ATELLA , an
See also:ancient Oscan
See also:town of
See also:Campania, 9 M . N. of Naples and g m . S. of
See also:Capua, on the road between the two . It was a member of the Campanian
See also:confederation, and shared the fortunes of Capua, but remained faithful to Hannibal for a longer
See also:time; the
See also:part of the inhabitants, when they could no longer resist the Romans, were transferred by him to
See also:Thurii, and the town was reoccupied in 211 by the Romans, who settled the exiled inhabitants of Nuceria there . The
See also:fate of Atella at the end of the war, when the latter were able to return to their own city, is unknown .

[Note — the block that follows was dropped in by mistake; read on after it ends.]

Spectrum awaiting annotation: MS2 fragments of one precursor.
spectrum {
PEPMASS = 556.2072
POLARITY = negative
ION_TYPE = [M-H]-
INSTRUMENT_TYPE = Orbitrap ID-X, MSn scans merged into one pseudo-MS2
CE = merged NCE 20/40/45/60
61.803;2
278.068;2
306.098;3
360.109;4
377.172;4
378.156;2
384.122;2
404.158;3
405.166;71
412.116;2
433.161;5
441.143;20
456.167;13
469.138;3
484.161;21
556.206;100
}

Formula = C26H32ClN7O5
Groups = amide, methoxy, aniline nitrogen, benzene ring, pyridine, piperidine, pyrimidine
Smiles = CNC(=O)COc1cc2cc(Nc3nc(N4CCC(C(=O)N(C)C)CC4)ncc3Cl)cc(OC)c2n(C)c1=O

See also:Cicero was in friendly relations with it, and exerted influence that it might retain its
See also:property in Gaul, so that it is obvious that it had then recovered municipal rights . The town is mainly famous as the
See also:cradle of early
See also:comedy, the Fabulae Atellanae (se, below) . Some remains of the town still exist, including a tower of the city
See also:wall in
See also:brick . See J . Beloch, Campanien (2nd ed.,
See also:Breslau, 189o), p . 379 .
ATELLANAE FABULAE (" Atellan fables ")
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